Larry Eyler, the Highway Murderer
By any standard, the "Highway Murders" case was an investigator's nightmare. A brutal killer roamed at will across the American Midwest, targeting male prostitutes and hitchhikers, hacking them to death and discarding their mutilated bodies in rural locales, sometimes buried in clusters with weird ritual trappings. At least ten victims were killed before members of various law enforcement agencies realized their separate cases involved a single predator. Even then, years of suspicion and police harassment in the gay community prevented witnesses and traumatized survivors of the crime spree from communicating with authorities.
The Highway Murders spanned four states and 14 counties, from southeastern Wisconsin to north-central Kentucky. At its worst, the case highlighted breakdowns in communication at the city, county, state and federal levels, while the slayer--or slayers--was free to hunt from Chicago's mean streets and the gay bars of Indianapolis to small farming communities. Even after a task force was formed and a prime suspect was identified, the murders continued--13 more, in fact, to haunt police as they pursued their man.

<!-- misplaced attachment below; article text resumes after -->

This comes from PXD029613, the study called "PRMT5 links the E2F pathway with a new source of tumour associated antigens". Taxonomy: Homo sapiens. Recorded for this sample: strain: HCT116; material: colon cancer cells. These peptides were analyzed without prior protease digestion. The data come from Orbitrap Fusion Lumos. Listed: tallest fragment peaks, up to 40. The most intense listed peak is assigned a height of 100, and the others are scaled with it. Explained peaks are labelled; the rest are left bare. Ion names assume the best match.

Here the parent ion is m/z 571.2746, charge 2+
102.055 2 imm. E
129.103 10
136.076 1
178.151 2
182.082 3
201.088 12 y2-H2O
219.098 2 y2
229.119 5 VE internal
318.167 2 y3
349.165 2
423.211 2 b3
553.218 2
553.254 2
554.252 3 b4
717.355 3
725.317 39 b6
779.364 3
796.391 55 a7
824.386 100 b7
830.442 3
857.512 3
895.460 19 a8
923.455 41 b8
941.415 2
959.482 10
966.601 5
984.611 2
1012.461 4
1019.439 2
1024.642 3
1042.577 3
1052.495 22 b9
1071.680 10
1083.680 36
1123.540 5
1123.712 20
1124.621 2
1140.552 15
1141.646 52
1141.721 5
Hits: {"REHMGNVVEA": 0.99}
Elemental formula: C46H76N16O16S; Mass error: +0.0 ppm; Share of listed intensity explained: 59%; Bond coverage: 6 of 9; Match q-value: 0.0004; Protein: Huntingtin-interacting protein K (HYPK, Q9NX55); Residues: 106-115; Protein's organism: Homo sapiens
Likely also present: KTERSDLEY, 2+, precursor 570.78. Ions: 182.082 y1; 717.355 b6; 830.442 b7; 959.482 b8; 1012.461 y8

Knowing a killer and confining him are sometimes very different things, as illustrated in this case by careless, bungled searches and interrogations, leading to judicial suppression of critical evidence, freeing the murderer to kill again. Even surveillance failed, as rivalry between police departments and inept communication left the slayer free to travel widely, often unobserved. For a time, it seemed as if the stalker was unstoppable--until his own clumsy arrogance landed him back in court and ultimately sent him to death row.
But even then, the Highway Murders case had more surprises left in store. The slayer caged was thought to work with an accomplice--a respected academic from a leading Indiana university--and he agreed to testify against the man he claimed was both the mastermind and gloating witness to his vicious crimes. That trial and its surprise result added another twist to one of America's most convoluted serial murder cases and left the conclusion in doubt--perhaps forever.